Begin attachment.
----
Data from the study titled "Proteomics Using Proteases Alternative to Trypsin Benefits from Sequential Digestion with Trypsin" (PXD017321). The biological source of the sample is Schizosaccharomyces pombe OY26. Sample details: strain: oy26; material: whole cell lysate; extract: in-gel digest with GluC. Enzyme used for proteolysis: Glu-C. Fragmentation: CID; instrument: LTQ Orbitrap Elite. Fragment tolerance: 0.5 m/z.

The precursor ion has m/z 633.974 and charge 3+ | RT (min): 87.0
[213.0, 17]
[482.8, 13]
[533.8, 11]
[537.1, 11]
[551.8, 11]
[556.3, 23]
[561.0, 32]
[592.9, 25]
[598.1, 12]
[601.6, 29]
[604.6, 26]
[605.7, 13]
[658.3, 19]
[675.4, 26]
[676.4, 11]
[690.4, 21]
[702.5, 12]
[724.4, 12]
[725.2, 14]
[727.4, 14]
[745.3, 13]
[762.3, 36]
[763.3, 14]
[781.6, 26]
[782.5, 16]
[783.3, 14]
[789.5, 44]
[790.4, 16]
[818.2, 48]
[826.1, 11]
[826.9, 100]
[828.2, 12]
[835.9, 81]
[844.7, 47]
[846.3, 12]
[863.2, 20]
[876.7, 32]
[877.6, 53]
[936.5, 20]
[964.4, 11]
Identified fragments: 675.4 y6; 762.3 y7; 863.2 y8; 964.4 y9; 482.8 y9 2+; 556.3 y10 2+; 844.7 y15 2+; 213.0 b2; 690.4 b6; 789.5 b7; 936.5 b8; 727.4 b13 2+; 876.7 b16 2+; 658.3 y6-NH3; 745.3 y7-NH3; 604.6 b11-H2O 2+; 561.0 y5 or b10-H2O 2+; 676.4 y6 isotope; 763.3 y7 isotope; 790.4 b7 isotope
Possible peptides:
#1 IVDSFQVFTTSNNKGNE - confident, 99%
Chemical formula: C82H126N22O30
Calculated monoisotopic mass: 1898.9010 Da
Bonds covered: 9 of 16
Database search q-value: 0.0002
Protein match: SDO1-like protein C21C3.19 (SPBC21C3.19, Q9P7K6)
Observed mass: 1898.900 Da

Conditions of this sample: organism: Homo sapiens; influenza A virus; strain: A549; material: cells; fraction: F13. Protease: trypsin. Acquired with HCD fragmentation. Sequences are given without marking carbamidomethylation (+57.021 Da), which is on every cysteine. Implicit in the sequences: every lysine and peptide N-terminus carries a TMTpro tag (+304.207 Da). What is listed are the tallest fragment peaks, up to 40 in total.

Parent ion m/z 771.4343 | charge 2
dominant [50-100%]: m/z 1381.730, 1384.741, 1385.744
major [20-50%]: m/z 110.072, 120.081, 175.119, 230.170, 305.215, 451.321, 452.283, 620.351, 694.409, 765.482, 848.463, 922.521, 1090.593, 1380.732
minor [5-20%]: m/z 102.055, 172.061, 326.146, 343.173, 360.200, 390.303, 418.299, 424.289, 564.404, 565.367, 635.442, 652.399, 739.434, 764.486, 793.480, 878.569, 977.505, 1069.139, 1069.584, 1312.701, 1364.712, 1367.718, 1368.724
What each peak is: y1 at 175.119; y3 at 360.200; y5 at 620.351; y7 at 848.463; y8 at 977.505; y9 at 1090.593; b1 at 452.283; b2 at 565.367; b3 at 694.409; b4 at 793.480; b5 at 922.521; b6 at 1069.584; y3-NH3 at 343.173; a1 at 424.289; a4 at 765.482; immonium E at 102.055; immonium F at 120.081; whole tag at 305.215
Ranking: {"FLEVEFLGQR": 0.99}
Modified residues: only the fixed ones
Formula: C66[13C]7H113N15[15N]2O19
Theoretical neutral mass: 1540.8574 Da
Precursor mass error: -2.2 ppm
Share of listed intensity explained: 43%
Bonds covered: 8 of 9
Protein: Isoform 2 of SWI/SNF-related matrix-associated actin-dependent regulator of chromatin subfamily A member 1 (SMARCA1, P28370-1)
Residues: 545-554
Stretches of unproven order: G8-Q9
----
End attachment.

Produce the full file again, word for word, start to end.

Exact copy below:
Data from the study titled "Proteomics Using Proteases Alternative to Trypsin Benefits from Sequential Digestion with Trypsin" (PXD017321). The biological source of the sample is Schizosaccharomyces pombe OY26. Sample details: strain: oy26; material: whole cell lysate; extract: in-gel digest with GluC. Enzyme used for proteolysis: Glu-C. Fragmentation: CID; instrument: LTQ Orbitrap Elite. Fragment tolerance: 0.5 m/z.

The precursor ion has m/z 633.974 and charge 3+ | RT (min): 87.0
[213.0, 17]
[482.8, 13]
[533.8, 11]
[537.1, 11]
[551.8, 11]
[556.3, 23]
[561.0, 32]
[592.9, 25]
[598.1, 12]
[601.6, 29]
[604.6, 26]
[605.7, 13]
[658.3, 19]
[675.4, 26]
[676.4, 11]
[690.4, 21]
[702.5, 12]
[724.4, 12]
[725.2, 14]
[727.4, 14]
[745.3, 13]
[762.3, 36]
[763.3, 14]
[781.6, 26]
[782.5, 16]
[783.3, 14]
[789.5, 44]
[790.4, 16]
[818.2, 48]
[826.1, 11]
[826.9, 100]
[828.2, 12]
[835.9, 81]
[844.7, 47]
[846.3, 12]
[863.2, 20]
[876.7, 32]
[877.6, 53]
[936.5, 20]
[964.4, 11]
Identified fragments: 675.4 y6; 762.3 y7; 863.2 y8; 964.4 y9; 482.8 y9 2+; 556.3 y10 2+; 844.7 y15 2+; 213.0 b2; 690.4 b6; 789.5 b7; 936.5 b8; 727.4 b13 2+; 876.7 b16 2+; 658.3 y6-NH3; 745.3 y7-NH3; 604.6 b11-H2O 2+; 561.0 y5 or b10-H2O 2+; 676.4 y6 isotope; 763.3 y7 isotope; 790.4 b7 isotope
Possible peptides:
#1 IVDSFQVFTTSNNKGNE - confident, 99%
Chemical formula: C82H126N22O30
Calculated monoisotopic mass: 1898.9010 Da
Bonds covered: 9 of 16
Database search q-value: 0.0002
Protein match: SDO1-like protein C21C3.19 (SPBC21C3.19, Q9P7K6)
Observed mass: 1898.900 Da

Conditions of this sample: organism: Homo sapiens; influenza A virus; strain: A549; material: cells; fraction: F13. Protease: trypsin. Acquired with HCD fragmentation. Sequences are given without marking carbamidomethylation (+57.021 Da), which is on every cysteine. Implicit in the sequences: every lysine and peptide N-terminus carries a TMTpro tag (+304.207 Da). What is listed are the tallest fragment peaks, up to 40 in total.

Parent ion m/z 771.4343 | charge 2
dominant [50-100%]: m/z 1381.730, 1384.741, 1385.744
major [20-50%]: m/z 110.072, 120.081, 175.119, 230.170, 305.215, 451.321, 452.283, 620.351, 694.409, 765.482, 848.463, 922.521, 1090.593, 1380.732
minor [5-20%]: m/z 102.055, 172.061, 326.146, 343.173, 360.200, 390.303, 418.299, 424.289, 564.404, 565.367, 635.442, 652.399, 739.434, 764.486, 793.480, 878.569, 977.505, 1069.139, 1069.584, 1312.701, 1364.712, 1367.718, 1368.724
What each peak is: y1 at 175.119; y3 at 360.200; y5 at 620.351; y7 at 848.463; y8 at 977.505; y9 at 1090.593; b1 at 452.283; b2 at 565.367; b3 at 694.409; b4 at 793.480; b5 at 922.521; b6 at 1069.584; y3-NH3 at 343.173; a1 at 424.289; a4 at 765.482; immonium E at 102.055; immonium F at 120.081; whole tag at 305.215
Ranking: {"FLEVEFLGQR": 0.99}
Modified residues: only the fixed ones
Formula: C66[13C]7H113N15[15N]2O19
Theoretical neutral mass: 1540.8574 Da
Precursor mass error: -2.2 ppm
Share of listed intensity explained: 43%
Bonds covered: 8 of 9
Protein: Isoform 2 of SWI/SNF-related matrix-associated actin-dependent regulator of chromatin subfamily A member 1 (SMARCA1, P28370-1)
Residues: 545-554
Stretches of unproven order: G8-Q9